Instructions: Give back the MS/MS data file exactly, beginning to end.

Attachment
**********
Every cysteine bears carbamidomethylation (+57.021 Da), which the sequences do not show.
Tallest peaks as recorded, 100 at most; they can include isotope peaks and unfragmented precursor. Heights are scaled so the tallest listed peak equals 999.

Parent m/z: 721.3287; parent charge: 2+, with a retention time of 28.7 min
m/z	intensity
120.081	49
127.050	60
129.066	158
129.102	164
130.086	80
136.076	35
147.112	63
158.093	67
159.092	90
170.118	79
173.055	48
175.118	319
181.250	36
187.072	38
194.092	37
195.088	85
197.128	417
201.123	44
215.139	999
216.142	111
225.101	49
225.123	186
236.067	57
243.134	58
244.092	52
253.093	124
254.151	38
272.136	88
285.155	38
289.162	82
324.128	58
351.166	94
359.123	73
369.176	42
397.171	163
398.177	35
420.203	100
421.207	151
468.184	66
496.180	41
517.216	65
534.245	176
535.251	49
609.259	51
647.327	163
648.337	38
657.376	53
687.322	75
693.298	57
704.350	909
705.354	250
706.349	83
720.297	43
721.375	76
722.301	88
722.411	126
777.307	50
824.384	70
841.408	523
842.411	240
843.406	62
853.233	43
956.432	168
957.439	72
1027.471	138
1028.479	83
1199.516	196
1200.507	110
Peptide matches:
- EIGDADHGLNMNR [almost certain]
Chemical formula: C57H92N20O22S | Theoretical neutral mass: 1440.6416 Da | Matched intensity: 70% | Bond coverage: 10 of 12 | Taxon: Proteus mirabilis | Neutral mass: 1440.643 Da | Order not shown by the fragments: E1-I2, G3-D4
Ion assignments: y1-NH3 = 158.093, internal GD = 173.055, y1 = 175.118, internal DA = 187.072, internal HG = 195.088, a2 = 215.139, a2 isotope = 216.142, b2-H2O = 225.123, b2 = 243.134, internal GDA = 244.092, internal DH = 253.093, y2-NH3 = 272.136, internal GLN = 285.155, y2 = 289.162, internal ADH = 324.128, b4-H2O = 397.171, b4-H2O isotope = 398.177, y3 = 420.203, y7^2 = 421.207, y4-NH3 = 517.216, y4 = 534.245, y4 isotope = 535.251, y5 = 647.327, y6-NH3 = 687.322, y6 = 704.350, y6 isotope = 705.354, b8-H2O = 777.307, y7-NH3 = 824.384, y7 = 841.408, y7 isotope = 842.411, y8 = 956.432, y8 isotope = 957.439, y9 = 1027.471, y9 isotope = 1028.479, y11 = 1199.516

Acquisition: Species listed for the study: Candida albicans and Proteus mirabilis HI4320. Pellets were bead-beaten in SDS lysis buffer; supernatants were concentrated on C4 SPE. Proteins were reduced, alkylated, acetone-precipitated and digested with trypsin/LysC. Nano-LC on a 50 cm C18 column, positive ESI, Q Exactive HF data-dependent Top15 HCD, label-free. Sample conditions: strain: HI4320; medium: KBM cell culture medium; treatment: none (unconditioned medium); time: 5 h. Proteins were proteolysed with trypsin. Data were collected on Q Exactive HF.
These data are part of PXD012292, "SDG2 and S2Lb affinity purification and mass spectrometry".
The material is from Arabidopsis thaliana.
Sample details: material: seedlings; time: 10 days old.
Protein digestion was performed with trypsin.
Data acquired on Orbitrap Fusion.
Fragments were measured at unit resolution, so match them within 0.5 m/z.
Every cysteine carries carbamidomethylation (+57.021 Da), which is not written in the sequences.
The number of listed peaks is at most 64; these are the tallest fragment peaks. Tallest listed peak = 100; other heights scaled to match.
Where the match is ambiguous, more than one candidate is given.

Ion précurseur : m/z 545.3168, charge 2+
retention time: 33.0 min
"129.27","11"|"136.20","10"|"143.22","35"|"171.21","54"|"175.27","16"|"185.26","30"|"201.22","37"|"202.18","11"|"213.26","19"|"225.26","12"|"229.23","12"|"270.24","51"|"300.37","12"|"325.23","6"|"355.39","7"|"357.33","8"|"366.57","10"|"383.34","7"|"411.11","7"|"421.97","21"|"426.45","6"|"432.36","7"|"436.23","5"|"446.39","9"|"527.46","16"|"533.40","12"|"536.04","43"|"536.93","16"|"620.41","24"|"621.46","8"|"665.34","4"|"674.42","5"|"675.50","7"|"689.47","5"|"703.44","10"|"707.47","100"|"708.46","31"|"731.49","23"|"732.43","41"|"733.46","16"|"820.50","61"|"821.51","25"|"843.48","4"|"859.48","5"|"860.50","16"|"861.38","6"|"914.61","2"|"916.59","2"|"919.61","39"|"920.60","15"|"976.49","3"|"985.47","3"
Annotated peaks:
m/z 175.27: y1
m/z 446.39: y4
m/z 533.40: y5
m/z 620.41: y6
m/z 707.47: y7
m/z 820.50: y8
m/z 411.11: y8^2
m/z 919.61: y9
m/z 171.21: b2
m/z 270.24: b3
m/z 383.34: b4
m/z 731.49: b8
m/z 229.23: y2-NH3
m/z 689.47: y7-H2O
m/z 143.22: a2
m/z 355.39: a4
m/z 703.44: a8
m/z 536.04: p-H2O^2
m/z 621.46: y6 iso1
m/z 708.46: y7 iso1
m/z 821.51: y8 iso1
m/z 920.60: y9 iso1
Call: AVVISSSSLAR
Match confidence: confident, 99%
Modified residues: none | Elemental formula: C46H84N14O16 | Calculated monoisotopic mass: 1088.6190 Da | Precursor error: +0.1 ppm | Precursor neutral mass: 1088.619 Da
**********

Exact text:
Every cysteine bears carbamidomethylation (+57.021 Da), which the sequences do not show.
Tallest peaks as recorded, 100 at most; they can include isotope peaks and unfragmented precursor. Heights are scaled so the tallest listed peak equals 999.

Parent m/z: 721.3287; parent charge: 2+, with a retention time of 28.7 min
m/z	intensity
120.081	49
127.050	60
129.066	158
129.102	164
130.086	80
136.076	35
147.112	63
158.093	67
159.092	90
170.118	79
173.055	48
175.118	319
181.250	36
187.072	38
194.092	37
195.088	85
197.128	417
201.123	44
215.139	999
216.142	111
225.101	49
225.123	186
236.067	57
243.134	58
244.092	52
253.093	124
254.151	38
272.136	88
285.155	38
289.162	82
324.128	58
351.166	94
359.123	73
369.176	42
397.171	163
398.177	35
420.203	100
421.207	151
468.184	66
496.180	41
517.216	65
534.245	176
535.251	49
609.259	51
647.327	163
648.337	38
657.376	53
687.322	75
693.298	57
704.350	909
705.354	250
706.349	83
720.297	43
721.375	76
722.301	88
722.411	126
777.307	50
824.384	70
841.408	523
842.411	240
843.406	62
853.233	43
956.432	168
957.439	72
1027.471	138
1028.479	83
1199.516	196
1200.507	110
Peptide matches:
- EIGDADHGLNMNR [almost certain]
Chemical formula: C57H92N20O22S | Theoretical neutral mass: 1440.6416 Da | Matched intensity: 70% | Bond coverage: 10 of 12 | Taxon: Proteus mirabilis | Neutral mass: 1440.643 Da | Order not shown by the fragments: E1-I2, G3-D4
Ion assignments: y1-NH3 = 158.093, internal GD = 173.055, y1 = 175.118, internal DA = 187.072, internal HG = 195.088, a2 = 215.139, a2 isotope = 216.142, b2-H2O = 225.123, b2 = 243.134, internal GDA = 244.092, internal DH = 253.093, y2-NH3 = 272.136, internal GLN = 285.155, y2 = 289.162, internal ADH = 324.128, b4-H2O = 397.171, b4-H2O isotope = 398.177, y3 = 420.203, y7^2 = 421.207, y4-NH3 = 517.216, y4 = 534.245, y4 isotope = 535.251, y5 = 647.327, y6-NH3 = 687.322, y6 = 704.350, y6 isotope = 705.354, b8-H2O = 777.307, y7-NH3 = 824.384, y7 = 841.408, y7 isotope = 842.411, y8 = 956.432, y8 isotope = 957.439, y9 = 1027.471, y9 isotope = 1028.479, y11 = 1199.516

Acquisition: Species listed for the study: Candida albicans and Proteus mirabilis HI4320. Pellets were bead-beaten in SDS lysis buffer; supernatants were concentrated on C4 SPE. Proteins were reduced, alkylated, acetone-precipitated and digested with trypsin/LysC. Nano-LC on a 50 cm C18 column, positive ESI, Q Exactive HF data-dependent Top15 HCD, label-free. Sample conditions: strain: HI4320; medium: KBM cell culture medium; treatment: none (unconditioned medium); time: 5 h. Proteins were proteolysed with trypsin. Data were collected on Q Exactive HF.
These data are part of PXD012292, "SDG2 and S2Lb affinity purification and mass spectrometry".
The material is from Arabidopsis thaliana.
Sample details: material: seedlings; time: 10 days old.
Protein digestion was performed with trypsin.
Data acquired on Orbitrap Fusion.
Fragments were measured at unit resolution, so match them within 0.5 m/z.
Every cysteine carries carbamidomethylation (+57.021 Da), which is not written in the sequences.
The number of listed peaks is at most 64; these are the tallest fragment peaks. Tallest listed peak = 100; other heights scaled to match.
Where the match is ambiguous, more than one candidate is given.

Ion précurseur : m/z 545.3168, charge 2+
retention time: 33.0 min
"129.27","11"|"136.20","10"|"143.22","35"|"171.21","54"|"175.27","16"|"185.26","30"|"201.22","37"|"202.18","11"|"213.26","19"|"225.26","12"|"229.23","12"|"270.24","51"|"300.37","12"|"325.23","6"|"355.39","7"|"357.33","8"|"366.57","10"|"383.34","7"|"411.11","7"|"421.97","21"|"426.45","6"|"432.36","7"|"436.23","5"|"446.39","9"|"527.46","16"|"533.40","12"|"536.04","43"|"536.93","16"|"620.41","24"|"621.46","8"|"665.34","4"|"674.42","5"|"675.50","7"|"689.47","5"|"703.44","10"|"707.47","100"|"708.46","31"|"731.49","23"|"732.43","41"|"733.46","16"|"820.50","61"|"821.51","25"|"843.48","4"|"859.48","5"|"860.50","16"|"861.38","6"|"914.61","2"|"916.59","2"|"919.61","39"|"920.60","15"|"976.49","3"|"985.47","3"
Annotated peaks:
m/z 175.27: y1
m/z 446.39: y4
m/z 533.40: y5
m/z 620.41: y6
m/z 707.47: y7
m/z 820.50: y8
m/z 411.11: y8^2
m/z 919.61: y9
m/z 171.21: b2
m/z 270.24: b3
m/z 383.34: b4
m/z 731.49: b8
m/z 229.23: y2-NH3
m/z 689.47: y7-H2O
m/z 143.22: a2
m/z 355.39: a4
m/z 703.44: a8
m/z 536.04: p-H2O^2
m/z 621.46: y6 iso1
m/z 708.46: y7 iso1
m/z 821.51: y8 iso1
m/z 920.60: y9 iso1
Call: AVVISSSSLAR
Match confidence: confident, 99%
Modified residues: none | Elemental formula: C46H84N14O16 | Calculated monoisotopic mass: 1088.6190 Da | Precursor error: +0.1 ppm | Precursor neutral mass: 1088.619 Da